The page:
I like to adjust the aperture sight for the 6-o’clock hold. This means the fired group will form (ideally) at the extreme top of the front sight. I use the “hunting” style for open sights, where the bead or post is optically pasted right on the target.
Finally, there is no sight, not even the finest telescope, that will overcome just plain bad shooting or an inherently inaccurate rifle. The Kimber 84L that is currently my tag-filler at the close of big game seasons, or when conditions are tough and I want the advantage of long-range power mainly for deer and elk, has far exceeded accuracy expectations with the dot reticule Leupold 2.5-8X scope. I drove the rifle to Southwest Shooting Authority in Luna, New Mexico, for fine-tuning, the trigger now breaking superbly at 2-pounds pull. While the rifle only goes about 7 pounds with scope, it “handles heavier” through superior design with gratifying tight groups.
I have not been able to achieve such groups with my Model 70 and the aperture sight. However, by observing all tenets of marksmanship, including a steady hold and proper trigger management, if I must take a poke at a standing buck, bull, or boar at 250+ long paces, it’ll be loin medallions on the campfire that night.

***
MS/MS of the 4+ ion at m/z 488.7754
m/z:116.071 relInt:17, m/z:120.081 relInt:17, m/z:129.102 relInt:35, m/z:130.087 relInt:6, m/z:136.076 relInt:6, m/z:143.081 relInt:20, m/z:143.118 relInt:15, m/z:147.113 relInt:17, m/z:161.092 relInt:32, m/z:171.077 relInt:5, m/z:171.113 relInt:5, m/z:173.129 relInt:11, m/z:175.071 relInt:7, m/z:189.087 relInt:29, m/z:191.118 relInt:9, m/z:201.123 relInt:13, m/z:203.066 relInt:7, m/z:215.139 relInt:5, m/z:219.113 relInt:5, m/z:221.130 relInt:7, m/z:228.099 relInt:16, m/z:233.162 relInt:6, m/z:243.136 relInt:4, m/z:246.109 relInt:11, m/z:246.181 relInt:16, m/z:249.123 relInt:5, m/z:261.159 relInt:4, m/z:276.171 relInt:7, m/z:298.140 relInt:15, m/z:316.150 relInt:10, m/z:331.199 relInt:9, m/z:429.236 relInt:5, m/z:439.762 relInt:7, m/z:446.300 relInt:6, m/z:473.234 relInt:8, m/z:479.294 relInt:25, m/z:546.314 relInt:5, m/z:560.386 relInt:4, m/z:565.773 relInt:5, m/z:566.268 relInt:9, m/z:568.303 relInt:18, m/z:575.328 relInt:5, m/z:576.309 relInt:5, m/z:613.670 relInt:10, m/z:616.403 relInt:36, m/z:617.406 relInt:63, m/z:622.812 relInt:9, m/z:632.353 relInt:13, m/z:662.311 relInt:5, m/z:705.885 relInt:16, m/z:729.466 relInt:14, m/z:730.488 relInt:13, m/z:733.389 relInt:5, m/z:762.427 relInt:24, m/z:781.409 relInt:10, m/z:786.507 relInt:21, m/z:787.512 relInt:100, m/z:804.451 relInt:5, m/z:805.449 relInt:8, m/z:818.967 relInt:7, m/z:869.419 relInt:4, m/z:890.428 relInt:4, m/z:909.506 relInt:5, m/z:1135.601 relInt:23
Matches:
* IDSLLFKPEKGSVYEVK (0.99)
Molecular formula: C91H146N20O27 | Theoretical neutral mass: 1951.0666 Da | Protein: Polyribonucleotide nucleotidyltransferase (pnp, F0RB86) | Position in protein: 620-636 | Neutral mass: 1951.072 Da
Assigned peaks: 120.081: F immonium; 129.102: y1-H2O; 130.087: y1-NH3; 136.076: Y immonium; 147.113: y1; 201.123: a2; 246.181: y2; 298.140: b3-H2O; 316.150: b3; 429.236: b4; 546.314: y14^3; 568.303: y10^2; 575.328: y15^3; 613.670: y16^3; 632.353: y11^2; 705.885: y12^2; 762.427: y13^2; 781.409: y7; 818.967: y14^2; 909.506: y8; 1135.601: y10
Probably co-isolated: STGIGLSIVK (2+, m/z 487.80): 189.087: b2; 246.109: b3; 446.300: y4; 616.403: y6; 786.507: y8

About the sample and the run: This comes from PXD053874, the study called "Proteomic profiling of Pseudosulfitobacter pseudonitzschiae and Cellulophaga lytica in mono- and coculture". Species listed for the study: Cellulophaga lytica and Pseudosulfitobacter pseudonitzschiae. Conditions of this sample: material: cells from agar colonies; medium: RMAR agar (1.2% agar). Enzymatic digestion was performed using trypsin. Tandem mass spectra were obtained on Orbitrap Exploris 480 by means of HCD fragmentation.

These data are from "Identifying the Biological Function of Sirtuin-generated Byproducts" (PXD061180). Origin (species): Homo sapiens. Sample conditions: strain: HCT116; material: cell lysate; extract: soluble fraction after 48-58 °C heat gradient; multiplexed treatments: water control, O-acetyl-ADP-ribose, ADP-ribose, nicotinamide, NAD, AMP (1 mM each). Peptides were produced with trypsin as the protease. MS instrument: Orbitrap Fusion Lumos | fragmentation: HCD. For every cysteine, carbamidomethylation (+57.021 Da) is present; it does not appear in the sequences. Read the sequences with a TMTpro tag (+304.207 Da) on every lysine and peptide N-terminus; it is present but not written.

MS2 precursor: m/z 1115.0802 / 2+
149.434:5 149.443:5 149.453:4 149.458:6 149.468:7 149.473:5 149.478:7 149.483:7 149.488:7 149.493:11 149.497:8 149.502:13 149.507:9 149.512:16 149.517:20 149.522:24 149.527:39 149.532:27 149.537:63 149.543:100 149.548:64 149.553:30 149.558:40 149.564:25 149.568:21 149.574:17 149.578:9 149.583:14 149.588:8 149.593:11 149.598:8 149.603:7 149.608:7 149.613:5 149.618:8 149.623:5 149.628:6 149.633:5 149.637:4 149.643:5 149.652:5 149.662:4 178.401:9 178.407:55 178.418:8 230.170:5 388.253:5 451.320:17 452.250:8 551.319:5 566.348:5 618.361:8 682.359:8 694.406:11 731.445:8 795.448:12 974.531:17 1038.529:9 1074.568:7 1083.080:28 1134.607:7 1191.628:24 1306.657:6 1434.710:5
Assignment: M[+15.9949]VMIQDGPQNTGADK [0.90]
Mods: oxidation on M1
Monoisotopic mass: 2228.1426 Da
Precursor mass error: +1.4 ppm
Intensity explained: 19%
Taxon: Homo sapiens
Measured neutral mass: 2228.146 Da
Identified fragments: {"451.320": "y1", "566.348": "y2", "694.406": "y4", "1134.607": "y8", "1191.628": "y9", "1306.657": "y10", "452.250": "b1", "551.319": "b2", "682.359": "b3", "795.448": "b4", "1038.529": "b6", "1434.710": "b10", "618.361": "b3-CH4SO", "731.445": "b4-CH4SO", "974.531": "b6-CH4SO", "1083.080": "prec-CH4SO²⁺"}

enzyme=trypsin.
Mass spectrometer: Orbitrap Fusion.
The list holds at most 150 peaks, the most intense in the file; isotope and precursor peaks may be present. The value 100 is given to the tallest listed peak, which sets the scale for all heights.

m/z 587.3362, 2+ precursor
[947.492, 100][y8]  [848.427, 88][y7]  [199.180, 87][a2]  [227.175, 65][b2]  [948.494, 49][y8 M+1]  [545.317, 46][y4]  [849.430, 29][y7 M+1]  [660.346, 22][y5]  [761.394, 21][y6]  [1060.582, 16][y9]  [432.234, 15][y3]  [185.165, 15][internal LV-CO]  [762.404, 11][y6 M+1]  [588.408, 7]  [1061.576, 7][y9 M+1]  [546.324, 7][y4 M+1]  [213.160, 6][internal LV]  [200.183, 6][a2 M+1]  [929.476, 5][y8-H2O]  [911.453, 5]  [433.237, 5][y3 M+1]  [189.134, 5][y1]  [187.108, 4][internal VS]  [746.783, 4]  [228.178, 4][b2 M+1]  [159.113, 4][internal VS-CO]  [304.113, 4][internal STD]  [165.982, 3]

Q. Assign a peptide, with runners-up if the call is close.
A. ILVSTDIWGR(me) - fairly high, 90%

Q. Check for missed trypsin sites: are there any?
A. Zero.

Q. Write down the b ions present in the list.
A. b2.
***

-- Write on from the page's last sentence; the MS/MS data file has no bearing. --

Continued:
Sight options over time have been all but unlimited. This open rear
sight is of the buckhorn type, named for the projections on either side
of the notch. Interestingly, it is coupled with a modern front sight of the
fiber optic family. To the right is the “ladder” that goes under the sight
rib to change point of impact on the vertical line.
This beautiful flintlock rifle has a fixed rear sight. The gun maker regulated this sight
before the rifle was sold.
This is a good look at a fiber optic front sight designed to show up well.
The XS Ghost Ring rear sight is highly adjustable by the simple turning of the
aperture (peep) in the body of the sight. The threads allow for considerable
latitude in vertical adjustment while the base of the sight has horizontal